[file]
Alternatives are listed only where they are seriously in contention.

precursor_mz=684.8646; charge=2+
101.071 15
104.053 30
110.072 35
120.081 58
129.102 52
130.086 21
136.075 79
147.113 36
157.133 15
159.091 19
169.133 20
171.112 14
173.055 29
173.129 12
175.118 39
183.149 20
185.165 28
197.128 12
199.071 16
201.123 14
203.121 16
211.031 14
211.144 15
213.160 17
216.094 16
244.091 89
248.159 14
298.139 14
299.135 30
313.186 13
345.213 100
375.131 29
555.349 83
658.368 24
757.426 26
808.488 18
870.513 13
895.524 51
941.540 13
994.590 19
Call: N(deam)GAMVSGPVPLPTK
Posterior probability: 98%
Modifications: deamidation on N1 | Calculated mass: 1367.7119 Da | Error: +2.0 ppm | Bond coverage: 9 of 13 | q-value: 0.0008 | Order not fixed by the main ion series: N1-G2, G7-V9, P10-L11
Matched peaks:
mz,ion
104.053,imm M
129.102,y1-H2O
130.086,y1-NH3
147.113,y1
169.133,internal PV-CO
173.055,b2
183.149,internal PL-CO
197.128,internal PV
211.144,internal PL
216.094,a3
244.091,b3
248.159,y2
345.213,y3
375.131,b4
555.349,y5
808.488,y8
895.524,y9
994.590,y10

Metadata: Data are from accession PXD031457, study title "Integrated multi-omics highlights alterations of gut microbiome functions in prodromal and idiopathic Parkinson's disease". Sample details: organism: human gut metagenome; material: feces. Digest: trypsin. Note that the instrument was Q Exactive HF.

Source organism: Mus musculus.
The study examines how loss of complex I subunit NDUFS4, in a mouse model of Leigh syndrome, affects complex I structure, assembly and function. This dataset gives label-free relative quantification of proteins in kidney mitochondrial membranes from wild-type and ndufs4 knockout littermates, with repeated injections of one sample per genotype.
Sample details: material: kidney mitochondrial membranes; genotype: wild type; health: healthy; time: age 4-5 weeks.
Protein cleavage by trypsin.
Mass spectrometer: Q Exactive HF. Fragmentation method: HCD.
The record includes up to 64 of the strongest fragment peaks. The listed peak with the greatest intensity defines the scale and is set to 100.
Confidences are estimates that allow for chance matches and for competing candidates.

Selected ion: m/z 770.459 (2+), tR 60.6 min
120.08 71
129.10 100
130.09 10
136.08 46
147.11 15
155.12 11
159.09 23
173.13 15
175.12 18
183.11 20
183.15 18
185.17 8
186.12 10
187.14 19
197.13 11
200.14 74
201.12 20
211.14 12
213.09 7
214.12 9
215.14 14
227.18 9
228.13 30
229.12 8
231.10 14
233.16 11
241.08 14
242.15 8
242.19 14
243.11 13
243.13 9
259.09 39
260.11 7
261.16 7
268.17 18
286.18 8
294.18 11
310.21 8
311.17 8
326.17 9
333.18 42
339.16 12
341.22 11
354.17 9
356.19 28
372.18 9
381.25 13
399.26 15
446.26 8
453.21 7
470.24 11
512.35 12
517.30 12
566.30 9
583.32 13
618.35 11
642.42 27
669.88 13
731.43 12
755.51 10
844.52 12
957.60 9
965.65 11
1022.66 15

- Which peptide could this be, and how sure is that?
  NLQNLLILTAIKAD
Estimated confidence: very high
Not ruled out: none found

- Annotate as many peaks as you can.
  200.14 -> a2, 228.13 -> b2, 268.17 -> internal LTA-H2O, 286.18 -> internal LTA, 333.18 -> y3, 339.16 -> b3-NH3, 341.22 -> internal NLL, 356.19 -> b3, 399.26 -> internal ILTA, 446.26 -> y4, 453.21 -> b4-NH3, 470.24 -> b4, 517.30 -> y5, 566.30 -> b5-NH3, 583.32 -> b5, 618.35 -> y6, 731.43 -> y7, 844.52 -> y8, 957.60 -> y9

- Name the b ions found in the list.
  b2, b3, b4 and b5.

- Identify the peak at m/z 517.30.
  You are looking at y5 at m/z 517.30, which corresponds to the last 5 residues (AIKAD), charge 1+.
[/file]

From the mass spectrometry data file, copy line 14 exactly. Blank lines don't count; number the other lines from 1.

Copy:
171.112 14